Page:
In other contexts, when similar evidence has been found to be prejudicial, the objectionable evidence had much more attention drawn to it than in this case. In Guam v. Veloria, 136 F.3d 648 (9th Cir. 1998), we held that a potential error (in that case, references to post-arrest silence) was prejudicial because it was the "entire testimony [of a particular witness]." Id. at 652. Likewise, in Crotts v. Smith, 73 F.3d 861 (9th Cir. 1996), a case discussing the prejudicial nature of a defendant's statement about "killing a cop," we stressed the frequency of the references to this comment during several rounds of witness questioning. Id. at 864. See also People v. Hogan, 31 Cal. 3d 815, 183 Cal. Rptr. 817, 647 P.2d 93, 110 n. 12 (1982) (in bank) (finding prejudice where judge specifically alerted jury to prejudicial nature of polygraph evidence).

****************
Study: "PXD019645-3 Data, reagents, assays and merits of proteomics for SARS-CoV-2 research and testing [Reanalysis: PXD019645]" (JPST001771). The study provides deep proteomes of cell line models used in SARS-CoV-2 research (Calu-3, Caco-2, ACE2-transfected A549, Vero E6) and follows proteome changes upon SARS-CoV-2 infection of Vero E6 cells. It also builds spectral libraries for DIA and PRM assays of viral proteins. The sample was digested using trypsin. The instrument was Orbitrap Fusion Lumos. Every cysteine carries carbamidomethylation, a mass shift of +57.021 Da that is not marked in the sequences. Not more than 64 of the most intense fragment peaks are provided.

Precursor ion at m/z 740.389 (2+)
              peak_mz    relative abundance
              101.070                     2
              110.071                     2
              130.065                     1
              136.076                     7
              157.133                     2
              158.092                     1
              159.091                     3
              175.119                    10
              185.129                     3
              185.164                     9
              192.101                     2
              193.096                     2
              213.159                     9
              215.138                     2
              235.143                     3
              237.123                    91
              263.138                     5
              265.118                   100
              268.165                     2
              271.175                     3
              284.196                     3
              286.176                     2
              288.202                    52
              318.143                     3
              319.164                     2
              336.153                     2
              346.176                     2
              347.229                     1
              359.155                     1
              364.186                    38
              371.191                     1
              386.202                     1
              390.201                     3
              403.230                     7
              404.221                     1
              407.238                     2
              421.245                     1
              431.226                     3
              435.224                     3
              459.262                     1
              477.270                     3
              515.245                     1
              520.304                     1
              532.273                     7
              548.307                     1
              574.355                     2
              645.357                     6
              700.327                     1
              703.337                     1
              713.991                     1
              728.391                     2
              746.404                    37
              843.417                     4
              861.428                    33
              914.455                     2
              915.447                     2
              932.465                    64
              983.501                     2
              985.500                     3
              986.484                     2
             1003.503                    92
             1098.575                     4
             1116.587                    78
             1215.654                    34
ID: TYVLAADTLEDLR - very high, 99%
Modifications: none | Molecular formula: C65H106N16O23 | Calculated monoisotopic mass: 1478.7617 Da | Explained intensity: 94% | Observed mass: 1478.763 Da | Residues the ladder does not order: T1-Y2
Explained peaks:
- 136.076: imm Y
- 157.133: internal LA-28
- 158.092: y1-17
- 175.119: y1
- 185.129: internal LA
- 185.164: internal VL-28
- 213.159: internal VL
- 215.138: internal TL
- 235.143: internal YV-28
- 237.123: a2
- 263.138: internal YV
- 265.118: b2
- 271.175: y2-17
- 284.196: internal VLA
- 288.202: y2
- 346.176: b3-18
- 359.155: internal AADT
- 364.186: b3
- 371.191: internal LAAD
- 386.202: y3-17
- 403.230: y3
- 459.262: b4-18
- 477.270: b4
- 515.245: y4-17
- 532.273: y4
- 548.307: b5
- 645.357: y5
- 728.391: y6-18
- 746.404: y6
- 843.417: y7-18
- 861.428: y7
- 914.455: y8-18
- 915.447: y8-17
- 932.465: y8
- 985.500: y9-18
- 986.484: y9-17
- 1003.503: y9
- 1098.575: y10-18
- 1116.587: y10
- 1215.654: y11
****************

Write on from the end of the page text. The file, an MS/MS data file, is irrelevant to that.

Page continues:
By contrast, in this case the polygraph issue played only a minor role at the trial. The reference to the polygraph examination occupies a few sentences in the written transcript and a brief moment of the long entire recorded conversation. The recorded conversation itself was never raised in the testimony of any witness. Neither the judge nor either party made any reference at all to the polygraph evidence when the recorded conversation was played during the trial.
When polygraph evidence has played a small role in a trial, as it did here, it has not been deemed prejudicial. See Thornburg v. Mullin, 422 F.3d 1113, 1125 (10th Cir. 2005) ("Matheson's . . . isolated comment regarding the results of his polygraph exam did not infect the trial") (emphasis added); United States v. Blaze, 143 F.3d 585, 594 (10th Cir. 1998) (stating that a "single unsolicited mention of a polygraph" did not warrant a new trial); United States v. Tedder, 801 F.2d 1437, 1445 (4th Cir. 1986) (indicating that a "limited, inadvertent reference" to a polygraph test did not support a prejudice determination); People v. Cox, 30 Cal. 4th 916, 135 Cal. Rptr. 2d 272, 70 P.3d 277, 298-99 (2003) (stating that a single improper question asked by the prosecutor was not prejudicial because it was not part of "a pattern of conduct").